What’s a unique challenge you faced with a production and how did you overcome it?
While we were filming pickups for our 48 Hour Film Festival project Model Citizens, a light actually caught fire… some old cords and wires in the lamp head. When flames started licking the ceiling, our team was starting to panic, but Laina stayed in control and calmly took it outside to extinguish the flames on the pavement. She was as cool as the light should have been. We then continued to finish the project… and stopped using very old lights.
Any exciting upcoming projects you can share?
Songs from a Box! We finished a 28-minute short film last year but haven’t been able to do much with it because of the pandemic. It’s a very ambitious project about a struggling musician who finds inspiration from an ominous music box. We are also hoping to adapt some of our short films into longer projects.
What do you like about being based in Manitoba?
I always tell people how incredible it is to work in this industry here in Manitoba. The amount of opportunities we’ve had to follow our dreams has been incredible. The people are supportive and down to earth. The province is home to an inspiring community who always support and encourage filmmakers in the growing film scene. If you’ve ever thought about getting into film, do it now because Manitoba is taking off!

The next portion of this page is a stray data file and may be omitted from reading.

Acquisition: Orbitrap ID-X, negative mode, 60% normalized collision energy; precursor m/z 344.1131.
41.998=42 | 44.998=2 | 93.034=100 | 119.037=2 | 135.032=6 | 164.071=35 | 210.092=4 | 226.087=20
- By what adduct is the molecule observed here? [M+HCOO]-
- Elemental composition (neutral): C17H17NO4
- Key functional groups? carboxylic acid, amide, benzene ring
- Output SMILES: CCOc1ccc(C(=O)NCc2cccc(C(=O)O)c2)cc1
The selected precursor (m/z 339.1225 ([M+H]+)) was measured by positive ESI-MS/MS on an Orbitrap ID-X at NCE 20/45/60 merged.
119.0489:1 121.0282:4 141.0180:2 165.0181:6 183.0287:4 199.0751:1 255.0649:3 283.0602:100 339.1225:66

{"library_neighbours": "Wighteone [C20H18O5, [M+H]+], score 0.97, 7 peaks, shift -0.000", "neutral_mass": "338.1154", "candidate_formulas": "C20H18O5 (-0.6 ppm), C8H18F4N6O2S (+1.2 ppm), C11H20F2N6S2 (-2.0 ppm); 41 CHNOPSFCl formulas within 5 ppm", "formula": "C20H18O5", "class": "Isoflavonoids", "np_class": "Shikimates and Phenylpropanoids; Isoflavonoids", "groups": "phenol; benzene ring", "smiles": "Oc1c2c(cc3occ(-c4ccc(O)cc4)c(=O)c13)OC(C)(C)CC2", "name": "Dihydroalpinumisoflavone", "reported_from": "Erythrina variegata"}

FTM is a member of the Province of Manitoba’s sector council program funded through the Department of Economic Development and Training. FTM builds a highly skilled and adaptable film industry workforce to support the activities of Manitoba production companies. FTM collaborates and partners with members of the film and television industry to identify training needs to support workforce development output.